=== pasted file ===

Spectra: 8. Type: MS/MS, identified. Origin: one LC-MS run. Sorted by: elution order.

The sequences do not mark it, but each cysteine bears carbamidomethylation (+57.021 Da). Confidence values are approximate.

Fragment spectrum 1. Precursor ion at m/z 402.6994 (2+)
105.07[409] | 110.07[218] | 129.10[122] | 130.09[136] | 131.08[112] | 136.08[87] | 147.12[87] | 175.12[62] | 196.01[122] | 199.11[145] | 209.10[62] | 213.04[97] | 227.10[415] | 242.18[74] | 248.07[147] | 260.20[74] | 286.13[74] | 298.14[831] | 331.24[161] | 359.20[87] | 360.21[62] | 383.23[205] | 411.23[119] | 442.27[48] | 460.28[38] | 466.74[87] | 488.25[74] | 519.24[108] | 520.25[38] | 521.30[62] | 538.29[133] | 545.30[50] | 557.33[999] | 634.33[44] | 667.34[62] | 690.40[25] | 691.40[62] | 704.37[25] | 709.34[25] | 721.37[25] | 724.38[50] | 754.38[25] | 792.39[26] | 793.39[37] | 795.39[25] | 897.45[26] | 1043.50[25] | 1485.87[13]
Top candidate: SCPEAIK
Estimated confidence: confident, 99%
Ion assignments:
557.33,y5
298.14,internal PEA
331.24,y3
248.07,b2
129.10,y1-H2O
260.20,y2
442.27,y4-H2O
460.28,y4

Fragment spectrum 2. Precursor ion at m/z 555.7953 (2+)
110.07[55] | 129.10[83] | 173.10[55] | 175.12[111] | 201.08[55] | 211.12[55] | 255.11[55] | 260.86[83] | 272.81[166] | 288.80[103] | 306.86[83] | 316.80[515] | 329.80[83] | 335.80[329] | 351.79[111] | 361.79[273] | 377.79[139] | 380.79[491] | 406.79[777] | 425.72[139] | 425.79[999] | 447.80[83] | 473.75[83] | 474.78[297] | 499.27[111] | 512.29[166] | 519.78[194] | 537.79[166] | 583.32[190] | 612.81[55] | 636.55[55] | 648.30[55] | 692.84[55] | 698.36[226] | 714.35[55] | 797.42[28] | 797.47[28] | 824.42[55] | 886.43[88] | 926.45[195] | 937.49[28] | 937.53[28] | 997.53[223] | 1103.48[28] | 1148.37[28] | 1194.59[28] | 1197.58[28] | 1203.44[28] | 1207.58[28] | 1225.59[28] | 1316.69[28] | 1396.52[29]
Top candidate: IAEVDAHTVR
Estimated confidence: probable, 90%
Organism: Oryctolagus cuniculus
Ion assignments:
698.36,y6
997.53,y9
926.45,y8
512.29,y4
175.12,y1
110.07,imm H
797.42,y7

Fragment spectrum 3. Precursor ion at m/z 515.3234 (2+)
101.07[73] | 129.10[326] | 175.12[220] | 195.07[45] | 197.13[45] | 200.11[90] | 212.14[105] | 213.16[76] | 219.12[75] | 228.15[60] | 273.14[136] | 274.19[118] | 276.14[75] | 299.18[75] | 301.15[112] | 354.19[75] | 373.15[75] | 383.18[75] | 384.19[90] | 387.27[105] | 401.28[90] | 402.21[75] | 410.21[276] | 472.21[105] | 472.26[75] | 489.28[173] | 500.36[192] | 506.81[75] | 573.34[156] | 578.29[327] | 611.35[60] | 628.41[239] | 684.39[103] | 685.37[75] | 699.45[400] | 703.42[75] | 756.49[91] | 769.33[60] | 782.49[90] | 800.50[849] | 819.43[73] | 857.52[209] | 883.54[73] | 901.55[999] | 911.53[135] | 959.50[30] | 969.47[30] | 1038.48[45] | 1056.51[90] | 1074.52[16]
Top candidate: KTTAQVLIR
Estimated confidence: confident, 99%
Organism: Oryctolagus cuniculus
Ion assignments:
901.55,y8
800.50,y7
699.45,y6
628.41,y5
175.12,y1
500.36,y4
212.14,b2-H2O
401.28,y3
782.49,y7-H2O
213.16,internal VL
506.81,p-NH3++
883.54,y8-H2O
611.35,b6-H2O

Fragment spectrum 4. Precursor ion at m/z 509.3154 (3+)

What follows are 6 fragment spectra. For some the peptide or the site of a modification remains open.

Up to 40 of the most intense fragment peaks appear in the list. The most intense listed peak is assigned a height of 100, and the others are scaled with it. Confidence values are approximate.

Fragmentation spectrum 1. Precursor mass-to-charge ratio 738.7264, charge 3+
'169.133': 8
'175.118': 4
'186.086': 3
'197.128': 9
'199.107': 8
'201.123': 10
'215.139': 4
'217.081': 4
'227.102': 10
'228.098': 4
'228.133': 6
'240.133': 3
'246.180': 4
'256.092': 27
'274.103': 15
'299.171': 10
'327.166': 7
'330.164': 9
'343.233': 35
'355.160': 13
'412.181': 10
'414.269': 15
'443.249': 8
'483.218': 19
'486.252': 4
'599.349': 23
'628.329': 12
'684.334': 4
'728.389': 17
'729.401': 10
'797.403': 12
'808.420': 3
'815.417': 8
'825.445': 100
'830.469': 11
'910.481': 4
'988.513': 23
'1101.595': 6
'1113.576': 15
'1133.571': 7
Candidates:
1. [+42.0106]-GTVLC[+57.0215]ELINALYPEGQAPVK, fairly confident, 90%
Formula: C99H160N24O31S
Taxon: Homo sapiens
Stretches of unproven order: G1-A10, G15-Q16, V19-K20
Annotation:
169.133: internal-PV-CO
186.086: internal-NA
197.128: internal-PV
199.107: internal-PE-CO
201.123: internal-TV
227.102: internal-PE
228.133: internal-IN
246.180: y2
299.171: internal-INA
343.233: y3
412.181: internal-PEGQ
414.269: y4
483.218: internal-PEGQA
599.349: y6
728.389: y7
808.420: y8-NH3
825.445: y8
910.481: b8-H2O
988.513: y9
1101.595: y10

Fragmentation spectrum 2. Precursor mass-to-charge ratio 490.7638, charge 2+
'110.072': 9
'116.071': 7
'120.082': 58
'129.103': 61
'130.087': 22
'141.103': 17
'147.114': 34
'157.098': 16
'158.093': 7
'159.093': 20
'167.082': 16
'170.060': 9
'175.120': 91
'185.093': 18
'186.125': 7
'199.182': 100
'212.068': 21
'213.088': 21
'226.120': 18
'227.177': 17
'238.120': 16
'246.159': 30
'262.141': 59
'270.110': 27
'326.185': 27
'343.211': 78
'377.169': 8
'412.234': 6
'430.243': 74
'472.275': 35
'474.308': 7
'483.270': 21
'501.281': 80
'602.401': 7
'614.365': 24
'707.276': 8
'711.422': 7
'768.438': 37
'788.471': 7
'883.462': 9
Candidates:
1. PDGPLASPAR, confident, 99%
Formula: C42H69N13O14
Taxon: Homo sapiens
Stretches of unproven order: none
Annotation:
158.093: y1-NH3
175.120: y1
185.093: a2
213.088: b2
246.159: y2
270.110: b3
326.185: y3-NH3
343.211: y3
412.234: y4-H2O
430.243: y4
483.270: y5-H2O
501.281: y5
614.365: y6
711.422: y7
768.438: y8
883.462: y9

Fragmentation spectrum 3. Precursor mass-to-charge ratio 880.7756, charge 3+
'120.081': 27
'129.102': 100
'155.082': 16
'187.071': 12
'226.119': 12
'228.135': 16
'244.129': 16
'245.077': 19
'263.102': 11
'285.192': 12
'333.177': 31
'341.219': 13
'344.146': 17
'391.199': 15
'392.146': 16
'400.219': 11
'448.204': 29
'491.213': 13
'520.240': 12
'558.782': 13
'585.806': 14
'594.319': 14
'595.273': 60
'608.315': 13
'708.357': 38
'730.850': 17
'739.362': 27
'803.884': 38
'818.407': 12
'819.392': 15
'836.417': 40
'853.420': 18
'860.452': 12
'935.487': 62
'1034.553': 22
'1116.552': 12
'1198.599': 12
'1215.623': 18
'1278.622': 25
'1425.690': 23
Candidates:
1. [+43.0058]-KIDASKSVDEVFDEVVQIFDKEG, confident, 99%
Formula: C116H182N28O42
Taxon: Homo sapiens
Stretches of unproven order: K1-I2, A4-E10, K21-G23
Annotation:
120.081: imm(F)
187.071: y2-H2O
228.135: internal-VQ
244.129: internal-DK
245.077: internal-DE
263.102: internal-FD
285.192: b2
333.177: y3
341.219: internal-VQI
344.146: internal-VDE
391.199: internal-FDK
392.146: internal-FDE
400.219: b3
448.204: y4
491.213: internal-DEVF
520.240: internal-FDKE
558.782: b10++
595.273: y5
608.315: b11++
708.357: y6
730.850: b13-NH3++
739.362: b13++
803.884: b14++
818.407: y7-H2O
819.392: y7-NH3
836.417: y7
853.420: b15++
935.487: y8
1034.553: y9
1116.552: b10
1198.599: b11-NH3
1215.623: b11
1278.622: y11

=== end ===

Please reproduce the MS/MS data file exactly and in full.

Spectra: 8. Type: MS/MS, identified. Origin: one LC-MS run. Sorted by: elution order.

The sequences do not mark it, but each cysteine bears carbamidomethylation (+57.021 Da). Confidence values are approximate.

Fragment spectrum 1. Precursor ion at m/z 402.6994 (2+)
105.07[409] | 110.07[218] | 129.10[122] | 130.09[136] | 131.08[112] | 136.08[87] | 147.12[87] | 175.12[62] | 196.01[122] | 199.11[145] | 209.10[62] | 213.04[97] | 227.10[415] | 242.18[74] | 248.07[147] | 260.20[74] | 286.13[74] | 298.14[831] | 331.24[161] | 359.20[87] | 360.21[62] | 383.23[205] | 411.23[119] | 442.27[48] | 460.28[38] | 466.74[87] | 488.25[74] | 519.24[108] | 520.25[38] | 521.30[62] | 538.29[133] | 545.30[50] | 557.33[999] | 634.33[44] | 667.34[62] | 690.40[25] | 691.40[62] | 704.37[25] | 709.34[25] | 721.37[25] | 724.38[50] | 754.38[25] | 792.39[26] | 793.39[37] | 795.39[25] | 897.45[26] | 1043.50[25] | 1485.87[13]
Top candidate: SCPEAIK
Estimated confidence: confident, 99%
Ion assignments:
557.33,y5
298.14,internal PEA
331.24,y3
248.07,b2
129.10,y1-H2O
260.20,y2
442.27,y4-H2O
460.28,y4

Fragment spectrum 2. Precursor ion at m/z 555.7953 (2+)
110.07[55] | 129.10[83] | 173.10[55] | 175.12[111] | 201.08[55] | 211.12[55] | 255.11[55] | 260.86[83] | 272.81[166] | 288.80[103] | 306.86[83] | 316.80[515] | 329.80[83] | 335.80[329] | 351.79[111] | 361.79[273] | 377.79[139] | 380.79[491] | 406.79[777] | 425.72[139] | 425.79[999] | 447.80[83] | 473.75[83] | 474.78[297] | 499.27[111] | 512.29[166] | 519.78[194] | 537.79[166] | 583.32[190] | 612.81[55] | 636.55[55] | 648.30[55] | 692.84[55] | 698.36[226] | 714.35[55] | 797.42[28] | 797.47[28] | 824.42[55] | 886.43[88] | 926.45[195] | 937.49[28] | 937.53[28] | 997.53[223] | 1103.48[28] | 1148.37[28] | 1194.59[28] | 1197.58[28] | 1203.44[28] | 1207.58[28] | 1225.59[28] | 1316.69[28] | 1396.52[29]
Top candidate: IAEVDAHTVR
Estimated confidence: probable, 90%
Organism: Oryctolagus cuniculus
Ion assignments:
698.36,y6
997.53,y9
926.45,y8
512.29,y4
175.12,y1
110.07,imm H
797.42,y7

Fragment spectrum 3. Precursor ion at m/z 515.3234 (2+)
101.07[73] | 129.10[326] | 175.12[220] | 195.07[45] | 197.13[45] | 200.11[90] | 212.14[105] | 213.16[76] | 219.12[75] | 228.15[60] | 273.14[136] | 274.19[118] | 276.14[75] | 299.18[75] | 301.15[112] | 354.19[75] | 373.15[75] | 383.18[75] | 384.19[90] | 387.27[105] | 401.28[90] | 402.21[75] | 410.21[276] | 472.21[105] | 472.26[75] | 489.28[173] | 500.36[192] | 506.81[75] | 573.34[156] | 578.29[327] | 611.35[60] | 628.41[239] | 684.39[103] | 685.37[75] | 699.45[400] | 703.42[75] | 756.49[91] | 769.33[60] | 782.49[90] | 800.50[849] | 819.43[73] | 857.52[209] | 883.54[73] | 901.55[999] | 911.53[135] | 959.50[30] | 969.47[30] | 1038.48[45] | 1056.51[90] | 1074.52[16]
Top candidate: KTTAQVLIR
Estimated confidence: confident, 99%
Organism: Oryctolagus cuniculus
Ion assignments:
901.55,y8
800.50,y7
699.45,y6
628.41,y5
175.12,y1
500.36,y4
212.14,b2-H2O
401.28,y3
782.49,y7-H2O
213.16,internal VL
506.81,p-NH3++
883.54,y8-H2O
611.35,b6-H2O

Fragment spectrum 4. Precursor ion at m/z 509.3154 (3+)

What follows are 6 fragment spectra. For some the peptide or the site of a modification remains open.

Up to 40 of the most intense fragment peaks appear in the list. The most intense listed peak is assigned a height of 100, and the others are scaled with it. Confidence values are approximate.

Fragmentation spectrum 1. Precursor mass-to-charge ratio 738.7264, charge 3+
'169.133': 8
'175.118': 4
'186.086': 3
'197.128': 9
'199.107': 8
'201.123': 10
'215.139': 4
'217.081': 4
'227.102': 10
'228.098': 4
'228.133': 6
'240.133': 3
'246.180': 4
'256.092': 27
'274.103': 15
'299.171': 10
'327.166': 7
'330.164': 9
'343.233': 35
'355.160': 13
'412.181': 10
'414.269': 15
'443.249': 8
'483.218': 19
'486.252': 4
'599.349': 23
'628.329': 12
'684.334': 4
'728.389': 17
'729.401': 10
'797.403': 12
'808.420': 3
'815.417': 8
'825.445': 100
'830.469': 11
'910.481': 4
'988.513': 23
'1101.595': 6
'1113.576': 15
'1133.571': 7
Candidates:
1. [+42.0106]-GTVLC[+57.0215]ELINALYPEGQAPVK, fairly confident, 90%
Formula: C99H160N24O31S
Taxon: Homo sapiens
Stretches of unproven order: G1-A10, G15-Q16, V19-K20
Annotation:
169.133: internal-PV-CO
186.086: internal-NA
197.128: internal-PV
199.107: internal-PE-CO
201.123: internal-TV
227.102: internal-PE
228.133: internal-IN
246.180: y2
299.171: internal-INA
343.233: y3
412.181: internal-PEGQ
414.269: y4
483.218: internal-PEGQA
599.349: y6
728.389: y7
808.420: y8-NH3
825.445: y8
910.481: b8-H2O
988.513: y9
1101.595: y10

Fragmentation spectrum 2. Precursor mass-to-charge ratio 490.7638, charge 2+
'110.072': 9
'116.071': 7
'120.082': 58
'129.103': 61
'130.087': 22
'141.103': 17
'147.114': 34
'157.098': 16
'158.093': 7
'159.093': 20
'167.082': 16
'170.060': 9
'175.120': 91
'185.093': 18
'186.125': 7
'199.182': 100
'212.068': 21
'213.088': 21
'226.120': 18
'227.177': 17
'238.120': 16
'246.159': 30
'262.141': 59
'270.110': 27
'326.185': 27
'343.211': 78
'377.169': 8
'412.234': 6
'430.243': 74
'472.275': 35
'474.308': 7
'483.270': 21
'501.281': 80
'602.401': 7
'614.365': 24
'707.276': 8
'711.422': 7
'768.438': 37
'788.471': 7
'883.462': 9
Candidates:
1. PDGPLASPAR, confident, 99%
Formula: C42H69N13O14
Taxon: Homo sapiens
Stretches of unproven order: none
Annotation:
158.093: y1-NH3
175.120: y1
185.093: a2
213.088: b2
246.159: y2
270.110: b3
326.185: y3-NH3
343.211: y3
412.234: y4-H2O
430.243: y4
483.270: y5-H2O
501.281: y5
614.365: y6
711.422: y7
768.438: y8
883.462: y9

Fragmentation spectrum 3. Precursor mass-to-charge ratio 880.7756, charge 3+
'120.081': 27
'129.102': 100
'155.082': 16
'187.071': 12
'226.119': 12
'228.135': 16
'244.129': 16
'245.077': 19
'263.102': 11
'285.192': 12
'333.177': 31
'341.219': 13
'344.146': 17
'391.199': 15
'392.146': 16
'400.219': 11
'448.204': 29
'491.213': 13
'520.240': 12
'558.782': 13
'585.806': 14
'594.319': 14
'595.273': 60
'608.315': 13
'708.357': 38
'730.850': 17
'739.362': 27
'803.884': 38
'818.407': 12
'819.392': 15
'836.417': 40
'853.420': 18
'860.452': 12
'935.487': 62
'1034.553': 22
'1116.552': 12
'1198.599': 12
'1215.623': 18
'1278.622': 25
'1425.690': 23
Candidates:
1. [+43.0058]-KIDASKSVDEVFDEVVQIFDKEG, confident, 99%
Formula: C116H182N28O42
Taxon: Homo sapiens
Stretches of unproven order: K1-I2, A4-E10, K21-G23
Annotation:
120.081: imm(F)
187.071: y2-H2O
228.135: internal-VQ
244.129: internal-DK
245.077: internal-DE
263.102: internal-FD
285.192: b2
333.177: y3
341.219: internal-VQI
344.146: internal-VDE
391.199: internal-FDK
392.146: internal-FDE
400.219: b3
448.204: y4
491.213: internal-DEVF
520.240: internal-FDKE
558.782: b10++
595.273: y5
608.315: b11++
708.357: y6
730.850: b13-NH3++
739.362: b13++
803.884: b14++
818.407: y7-H2O
819.392: y7-NH3
836.417: y7
853.420: b15++
935.487: y8
1034.553: y9
1116.552: b10
1198.599: b11-NH3
1215.623: b11
1278.622: y11